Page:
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Well | Work. Walk 5 Minutes. Work.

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Stuck at your work desk? Standing up and walking around for five minutes every hour during the workday could lift your mood, combat lethargy without reducing focus and attention, and even dull hunger pangs, according to an instructive new study. The study, which also found that frequent, brief walking breaks were more effective at improving well-being than a single, longer walk before work, could provide the basis for a simple, realistic New Year’s exercise resolution for those of us bound to our desks all day. Continue.

CBC News | Why ‘fitness is something we should be measuring’ at the doctor’s office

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Doctors should assess and estimate the cardiorespiratory fitness of adults during routine visits just as they measure blood pressure, according to the Canadian author who chaired a new scientific statement from the American Heart Association. Cardiorespiratory fitness refers to the ability to do aerobic activities.  A growing body of medical research shows it’s potentially a stronger predictor of death risk than more established risk factors such as smoking, high cholesterol and hypertension. Continue.

NYT Well | How exercise might keep depression at bay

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Exercise may be an effective treatment for depression and might even help prevent us from becoming depressed in the first place, according to three timely new studies. The studies pool outcomes from past research involving more than a million men and women and, taken together, strongly suggest that regular exercise alters our bodies and brains in ways that make us resistant to despair. Continue.

Former graduate student Liang Hu and six undergraduate students from Zhejiang University visited the EPL and the University of Illinois during their US visit, which also included a week at Iowa State University.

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Dr. Hu is now an Associate Professor and Associate Head of the Department of Sport Science at Zhejiang University in Hangzhou, China.

NBC Chicago | At over 75 years old, brothers return to run Chicago Marathon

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At over 75 years old, two brothers are proving that age is truly just a number. Frank Abramic, 81, and his 78-year-old brother John return as veterans to this year’s Bank of America Chicago Marathon. “We are doing this to redefine out limits just like everyone else,” the brothers said. “How many people can run 26 miles, especially at our age?” The brothers discovered their love for running in their 60s, after retirement. Frank returns to run his 18th Chicago Marathon, and John his third. “When I first started out, I couldn’t run more than a few blocks,” Frank said. “But it really makes me feel better when I go on a run.” Continue.

The EDDIE Award: Sigal Sasson

Presented to a current Undergraduate Research Assistant who has demonstrated the EDDIE qualities of Excellence, Dedication, Diligence, Integrity, and Efficiency in the Exercise Psychology Lab.

Students who have been chosen to be members of the EPL research team have already shown themselves to be exemplary students in the Department of Kinesiology and Community Health.  The recipient of this award, presented on a regular basis throughout the academic year, has been chosen because actions demonstrated in recent weeks exemplify the EDDIE qualities that help make the EPL a success.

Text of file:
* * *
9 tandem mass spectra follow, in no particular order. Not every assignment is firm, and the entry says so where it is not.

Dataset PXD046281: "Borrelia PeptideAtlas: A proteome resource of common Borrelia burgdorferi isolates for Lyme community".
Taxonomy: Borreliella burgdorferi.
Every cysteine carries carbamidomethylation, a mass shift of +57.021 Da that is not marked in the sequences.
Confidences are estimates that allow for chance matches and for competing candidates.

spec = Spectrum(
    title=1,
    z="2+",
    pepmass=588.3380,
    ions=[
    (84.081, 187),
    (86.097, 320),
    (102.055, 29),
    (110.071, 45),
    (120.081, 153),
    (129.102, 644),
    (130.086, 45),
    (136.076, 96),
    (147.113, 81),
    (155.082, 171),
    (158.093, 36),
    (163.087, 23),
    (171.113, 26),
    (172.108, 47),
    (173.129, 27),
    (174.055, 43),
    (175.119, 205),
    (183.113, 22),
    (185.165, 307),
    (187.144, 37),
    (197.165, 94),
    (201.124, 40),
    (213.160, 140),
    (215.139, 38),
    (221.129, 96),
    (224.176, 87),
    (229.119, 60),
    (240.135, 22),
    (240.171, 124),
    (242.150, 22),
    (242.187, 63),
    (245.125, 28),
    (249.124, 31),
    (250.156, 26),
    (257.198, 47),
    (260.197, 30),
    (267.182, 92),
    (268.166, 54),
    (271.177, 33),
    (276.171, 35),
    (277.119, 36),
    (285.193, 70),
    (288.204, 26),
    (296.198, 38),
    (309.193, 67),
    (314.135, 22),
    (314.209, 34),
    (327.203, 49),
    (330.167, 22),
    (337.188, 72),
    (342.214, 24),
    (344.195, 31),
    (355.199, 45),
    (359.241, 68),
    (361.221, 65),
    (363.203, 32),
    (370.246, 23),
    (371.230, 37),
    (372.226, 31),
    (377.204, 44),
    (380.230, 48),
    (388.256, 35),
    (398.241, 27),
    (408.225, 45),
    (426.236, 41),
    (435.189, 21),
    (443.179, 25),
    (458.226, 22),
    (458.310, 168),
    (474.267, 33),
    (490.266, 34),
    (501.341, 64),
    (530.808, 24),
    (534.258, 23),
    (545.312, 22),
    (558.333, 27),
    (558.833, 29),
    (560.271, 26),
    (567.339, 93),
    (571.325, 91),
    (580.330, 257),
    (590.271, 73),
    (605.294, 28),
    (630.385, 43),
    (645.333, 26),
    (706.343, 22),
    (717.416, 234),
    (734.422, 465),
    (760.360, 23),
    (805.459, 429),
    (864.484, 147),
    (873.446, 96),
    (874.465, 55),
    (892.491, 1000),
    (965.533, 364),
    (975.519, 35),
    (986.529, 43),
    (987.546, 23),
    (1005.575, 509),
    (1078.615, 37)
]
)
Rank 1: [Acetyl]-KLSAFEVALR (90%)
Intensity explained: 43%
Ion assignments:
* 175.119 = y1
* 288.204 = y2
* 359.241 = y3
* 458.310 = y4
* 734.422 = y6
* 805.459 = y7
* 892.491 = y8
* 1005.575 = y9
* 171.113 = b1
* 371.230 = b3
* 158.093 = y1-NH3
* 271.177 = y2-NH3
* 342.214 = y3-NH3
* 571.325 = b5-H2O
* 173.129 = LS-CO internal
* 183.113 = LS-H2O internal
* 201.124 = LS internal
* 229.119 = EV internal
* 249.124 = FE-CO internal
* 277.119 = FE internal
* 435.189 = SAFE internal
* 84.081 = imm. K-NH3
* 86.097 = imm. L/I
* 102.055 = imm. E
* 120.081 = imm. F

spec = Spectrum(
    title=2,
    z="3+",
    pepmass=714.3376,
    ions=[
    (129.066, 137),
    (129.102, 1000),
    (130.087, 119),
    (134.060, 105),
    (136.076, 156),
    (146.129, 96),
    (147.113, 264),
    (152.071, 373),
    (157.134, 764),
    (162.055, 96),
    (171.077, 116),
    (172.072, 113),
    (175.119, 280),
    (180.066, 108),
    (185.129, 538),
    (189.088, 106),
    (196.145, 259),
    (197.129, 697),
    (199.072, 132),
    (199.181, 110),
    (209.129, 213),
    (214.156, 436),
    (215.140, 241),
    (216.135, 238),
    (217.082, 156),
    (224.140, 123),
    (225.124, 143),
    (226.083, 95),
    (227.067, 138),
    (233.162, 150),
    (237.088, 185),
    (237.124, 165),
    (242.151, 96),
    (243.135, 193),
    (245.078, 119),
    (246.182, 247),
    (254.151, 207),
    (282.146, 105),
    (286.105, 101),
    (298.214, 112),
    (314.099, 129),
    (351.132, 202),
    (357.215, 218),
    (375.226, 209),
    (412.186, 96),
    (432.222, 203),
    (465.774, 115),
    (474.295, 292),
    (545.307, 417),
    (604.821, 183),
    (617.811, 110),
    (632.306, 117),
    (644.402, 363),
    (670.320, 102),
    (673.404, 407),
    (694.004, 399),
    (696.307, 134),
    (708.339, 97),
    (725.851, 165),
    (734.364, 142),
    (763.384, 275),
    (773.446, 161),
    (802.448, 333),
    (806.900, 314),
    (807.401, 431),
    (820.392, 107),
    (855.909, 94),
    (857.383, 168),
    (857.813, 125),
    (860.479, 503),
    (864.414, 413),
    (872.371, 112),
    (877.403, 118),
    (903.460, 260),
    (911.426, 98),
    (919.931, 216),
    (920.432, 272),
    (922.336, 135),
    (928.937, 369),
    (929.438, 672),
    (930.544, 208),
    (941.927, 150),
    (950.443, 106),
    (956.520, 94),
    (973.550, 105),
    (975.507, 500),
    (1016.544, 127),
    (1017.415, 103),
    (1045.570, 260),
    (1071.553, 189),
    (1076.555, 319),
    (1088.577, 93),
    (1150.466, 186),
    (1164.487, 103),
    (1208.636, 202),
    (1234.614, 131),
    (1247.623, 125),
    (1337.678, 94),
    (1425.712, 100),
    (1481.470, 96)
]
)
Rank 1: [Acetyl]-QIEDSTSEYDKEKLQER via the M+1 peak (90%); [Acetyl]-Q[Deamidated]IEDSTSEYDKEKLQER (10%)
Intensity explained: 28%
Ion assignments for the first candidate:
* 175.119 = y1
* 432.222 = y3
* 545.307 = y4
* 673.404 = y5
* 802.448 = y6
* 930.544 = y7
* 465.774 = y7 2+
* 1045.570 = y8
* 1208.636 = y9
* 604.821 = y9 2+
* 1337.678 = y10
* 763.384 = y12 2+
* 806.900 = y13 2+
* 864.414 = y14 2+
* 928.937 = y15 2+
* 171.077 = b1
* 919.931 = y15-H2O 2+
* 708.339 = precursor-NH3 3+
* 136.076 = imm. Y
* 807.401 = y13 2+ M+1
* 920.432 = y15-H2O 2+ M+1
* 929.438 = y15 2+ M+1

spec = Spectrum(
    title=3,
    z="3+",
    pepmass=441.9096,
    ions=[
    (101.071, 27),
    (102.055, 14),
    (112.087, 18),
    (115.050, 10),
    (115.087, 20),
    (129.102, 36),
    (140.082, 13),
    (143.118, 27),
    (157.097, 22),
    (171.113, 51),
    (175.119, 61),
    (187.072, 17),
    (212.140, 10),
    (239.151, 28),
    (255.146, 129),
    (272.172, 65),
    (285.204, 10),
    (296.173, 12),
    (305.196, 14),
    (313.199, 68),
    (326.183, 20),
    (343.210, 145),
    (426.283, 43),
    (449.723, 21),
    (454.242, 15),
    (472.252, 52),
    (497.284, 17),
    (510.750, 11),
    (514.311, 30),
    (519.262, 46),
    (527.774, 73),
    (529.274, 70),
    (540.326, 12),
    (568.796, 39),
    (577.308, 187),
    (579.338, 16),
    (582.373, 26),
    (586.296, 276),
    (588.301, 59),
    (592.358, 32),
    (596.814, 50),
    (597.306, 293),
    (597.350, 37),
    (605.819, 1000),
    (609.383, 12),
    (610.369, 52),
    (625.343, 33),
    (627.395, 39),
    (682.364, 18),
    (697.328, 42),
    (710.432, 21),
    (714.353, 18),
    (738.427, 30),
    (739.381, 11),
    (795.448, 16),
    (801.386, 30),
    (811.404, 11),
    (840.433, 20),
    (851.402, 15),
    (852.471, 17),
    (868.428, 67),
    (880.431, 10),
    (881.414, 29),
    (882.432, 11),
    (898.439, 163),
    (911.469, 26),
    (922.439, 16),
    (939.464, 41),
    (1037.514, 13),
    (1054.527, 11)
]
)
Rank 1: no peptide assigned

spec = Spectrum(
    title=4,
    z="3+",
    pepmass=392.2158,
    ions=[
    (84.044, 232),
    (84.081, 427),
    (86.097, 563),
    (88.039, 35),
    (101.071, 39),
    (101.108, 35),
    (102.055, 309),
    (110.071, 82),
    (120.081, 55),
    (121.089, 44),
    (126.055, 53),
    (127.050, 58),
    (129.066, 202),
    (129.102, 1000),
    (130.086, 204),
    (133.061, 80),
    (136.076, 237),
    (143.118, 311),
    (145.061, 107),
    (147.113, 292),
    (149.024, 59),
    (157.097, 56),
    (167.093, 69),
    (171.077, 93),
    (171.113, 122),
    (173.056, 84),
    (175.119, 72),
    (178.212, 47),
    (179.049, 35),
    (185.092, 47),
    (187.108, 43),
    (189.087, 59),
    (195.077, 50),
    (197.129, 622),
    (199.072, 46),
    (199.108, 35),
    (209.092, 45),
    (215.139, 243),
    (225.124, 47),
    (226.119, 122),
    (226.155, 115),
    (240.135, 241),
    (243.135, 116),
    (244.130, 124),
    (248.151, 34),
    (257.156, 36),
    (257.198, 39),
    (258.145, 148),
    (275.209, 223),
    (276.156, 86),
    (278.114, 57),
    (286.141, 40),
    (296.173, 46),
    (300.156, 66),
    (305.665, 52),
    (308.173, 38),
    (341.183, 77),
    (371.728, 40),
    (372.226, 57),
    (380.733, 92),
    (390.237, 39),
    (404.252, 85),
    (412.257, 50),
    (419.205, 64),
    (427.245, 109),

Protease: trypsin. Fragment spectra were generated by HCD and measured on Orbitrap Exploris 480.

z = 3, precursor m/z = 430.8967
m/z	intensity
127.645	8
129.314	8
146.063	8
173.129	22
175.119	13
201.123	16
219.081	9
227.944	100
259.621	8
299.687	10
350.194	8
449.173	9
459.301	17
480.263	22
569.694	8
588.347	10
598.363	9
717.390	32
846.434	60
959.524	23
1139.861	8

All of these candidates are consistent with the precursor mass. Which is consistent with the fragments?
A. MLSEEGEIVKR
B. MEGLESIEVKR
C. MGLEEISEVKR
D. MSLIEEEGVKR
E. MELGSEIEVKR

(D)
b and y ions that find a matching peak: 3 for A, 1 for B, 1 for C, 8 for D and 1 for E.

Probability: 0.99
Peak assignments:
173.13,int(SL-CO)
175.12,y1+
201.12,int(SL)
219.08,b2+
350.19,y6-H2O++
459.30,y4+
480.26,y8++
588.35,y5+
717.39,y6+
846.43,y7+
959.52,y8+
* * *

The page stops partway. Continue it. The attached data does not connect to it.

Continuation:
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The EDDIE Award goes to: Sigal Sasson

…for her diligence, friendly manner with participants, and outstanding attention to detail 

Thanks for all of your hard work, Sigal!

Reuters | Poor exercise habits may follow teens into adulthood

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Most American teenagers don’t get enough exercise, and they often stick with their sedentary ways as they enter adulthood, a U.S. study suggests. More than 9 in 10 adolescents fail to get the minimum 60 minutes of moderate to vigorous daily physical activity recommended by the U.S. Centers for Disease Control and Prevention (CDC), researchers report in the journal Pediatrics. Continue.

NPR | Walking fends off loss of mobility, and it’s not too late to start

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People who have reached their later years may think it’s primarily a time to relax, not to increase their physical activity. Not so. Previous research has suggested that exercise can improve memory and reverse muscle loss in older adults, among other benefits. And a study out Monday finds that a regular program of physical activity reduces the time spent with mobility-limiting disability. Continue.

NYT Well | Why fidgeting is good medicine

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Are you a fidgeter? From now on, you can ignore the frequent requests you undoubtedly receive to just sit still. A new study finds that fidgeting — the toe-tapping, foot-wagging and other body movements that annoy your co-workers — is in fact good for your health. Continue.

Science Daily | Moderate physical activity linked with 50 percent reduction in cardiovascular death in over-65s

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Moderate physical activity is associated with a greater than 50% reduction in cardiovascular death in over-65s, according to research presented at ESC Congress 2016 today. The 12 year study in nearly 2500 adults aged 65 to 74 years found that moderate physical activity reduced the risk of an acute cardiovascular event by more than 30%. High levels of physical activity led to greater risk reductions. Continue.